WARNING: This article contains graphic content that may be upsetting.

MINNEAPOLIS - Standing before a packed federal courtroom that included Jacob Wetterling's parents and extended family, Danny Heinrich admitted to abducting and killing the boy as part of a deal that will keep him behind bars for decades.

Danny Heinrich new mug 1280
Danny Heinrich
Sherburne County Jail

After pleading guilty to a single count of receiving child pornography, Heinrich coldly detailed how he kidnapped and killed Jacob. Heinrich told the courtroom how on that fateful night he was driving through St. Joseph around 8 p.m. when he noticed three boys on bikes with a flashlight on a dead end road. He described pulling into a driveway after they passed him.

Danny Heinrich in federal court confessing to the abduction and murder of Jacob Wetterling.
Danny Heinrich in federal court confessing to the abduction and murder of Jacob Wetterling.

Heinrich testified that he jumped out of the car wearing a mask and holding a .38 revolver. He ordered them into a ditch and asked their names and ages. "I told Trevor (Jacob's brother) and Aaron (Jacob's best friend) to run away, don't look back or I'll shoot. " Heinrich recalled.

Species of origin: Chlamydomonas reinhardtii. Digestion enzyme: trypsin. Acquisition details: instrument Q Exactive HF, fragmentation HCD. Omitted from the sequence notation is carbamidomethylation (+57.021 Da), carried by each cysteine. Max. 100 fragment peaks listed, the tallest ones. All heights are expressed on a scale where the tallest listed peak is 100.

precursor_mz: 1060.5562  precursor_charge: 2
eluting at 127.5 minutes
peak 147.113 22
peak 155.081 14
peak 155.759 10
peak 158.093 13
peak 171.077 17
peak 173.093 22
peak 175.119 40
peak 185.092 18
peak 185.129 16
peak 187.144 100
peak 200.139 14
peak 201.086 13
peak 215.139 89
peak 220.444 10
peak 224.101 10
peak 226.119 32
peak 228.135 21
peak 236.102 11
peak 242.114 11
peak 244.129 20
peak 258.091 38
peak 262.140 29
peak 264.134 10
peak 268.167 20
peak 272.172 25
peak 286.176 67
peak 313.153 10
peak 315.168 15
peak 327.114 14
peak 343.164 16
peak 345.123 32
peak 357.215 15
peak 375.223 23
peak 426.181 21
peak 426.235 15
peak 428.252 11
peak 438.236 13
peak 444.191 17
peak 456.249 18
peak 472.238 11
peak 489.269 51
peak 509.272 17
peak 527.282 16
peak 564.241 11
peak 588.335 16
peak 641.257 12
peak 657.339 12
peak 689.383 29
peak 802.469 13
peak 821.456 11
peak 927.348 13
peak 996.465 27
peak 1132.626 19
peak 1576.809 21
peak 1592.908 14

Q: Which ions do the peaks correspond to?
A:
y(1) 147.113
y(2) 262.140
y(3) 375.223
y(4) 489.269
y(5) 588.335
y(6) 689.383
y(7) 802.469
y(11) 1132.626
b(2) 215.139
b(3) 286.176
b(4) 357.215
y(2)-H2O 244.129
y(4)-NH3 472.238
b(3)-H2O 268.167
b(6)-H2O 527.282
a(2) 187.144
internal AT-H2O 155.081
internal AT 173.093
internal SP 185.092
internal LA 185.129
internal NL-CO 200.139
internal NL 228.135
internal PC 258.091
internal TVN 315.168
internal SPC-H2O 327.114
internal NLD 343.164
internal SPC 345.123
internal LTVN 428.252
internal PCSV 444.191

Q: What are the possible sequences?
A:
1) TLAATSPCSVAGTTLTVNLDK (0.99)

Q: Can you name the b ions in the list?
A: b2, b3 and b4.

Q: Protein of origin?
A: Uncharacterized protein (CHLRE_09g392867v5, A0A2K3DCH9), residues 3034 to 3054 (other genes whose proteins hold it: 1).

The defendant described how he then handcuffed Jacob and put him in the passenger seat of his car. Heinrich had a police scanner in his vehicle, and after hearing police respond to the kidnapping he decided he'd better drive back to his home in Paynesville. He recalled Jacob at one point asking him, "What did I do wrong?" At that point in the testimony, Jacob's sisters began audibly sobbing.

Heinrich described taking a series of back roads that wound through several small central Minnesota communities until he reached a sewage pond road and drove to a gravel pit by a grove of trees. There, he forced Jacob to disrobe and perform a sexual act on him until the boy told Heinrich he was cold.

Jacob Wetterling file photo
Jacob Wetterling file photo

Jacob asked to be taken home, and Heinrich became visually emotional as he recalled telling the boy it was "too far." On the way back to the car, Heinrich noticed a police cruiser on the road nearby. He said he panicked, pulled his revolver and put two rounds inside.

"I raised the revolver to his head, clicked once with no bullet in the chamber. Shot him twice after that," Heinrich admitted, firing into the back of Jacob's head after asking the boy to turn around so he could go to the bathroom.

The details got worse. Heinrich described how Jacob was still crying after the first shot, so he fired again. Family members wept at the cold recollection, putting their heads into their hands -- some visibly shaking.

After driving back to his home and staying for a couple of hours, Heinrich testified that he returned to the gravel pit and dragged Jacob's body approximately 100 yards to bury him. The defendant says his own shovel was too small so he stole one from the construction site. He then spotted a Bobcat digger with keys in it and used the machine to dig a large grave for Jacob.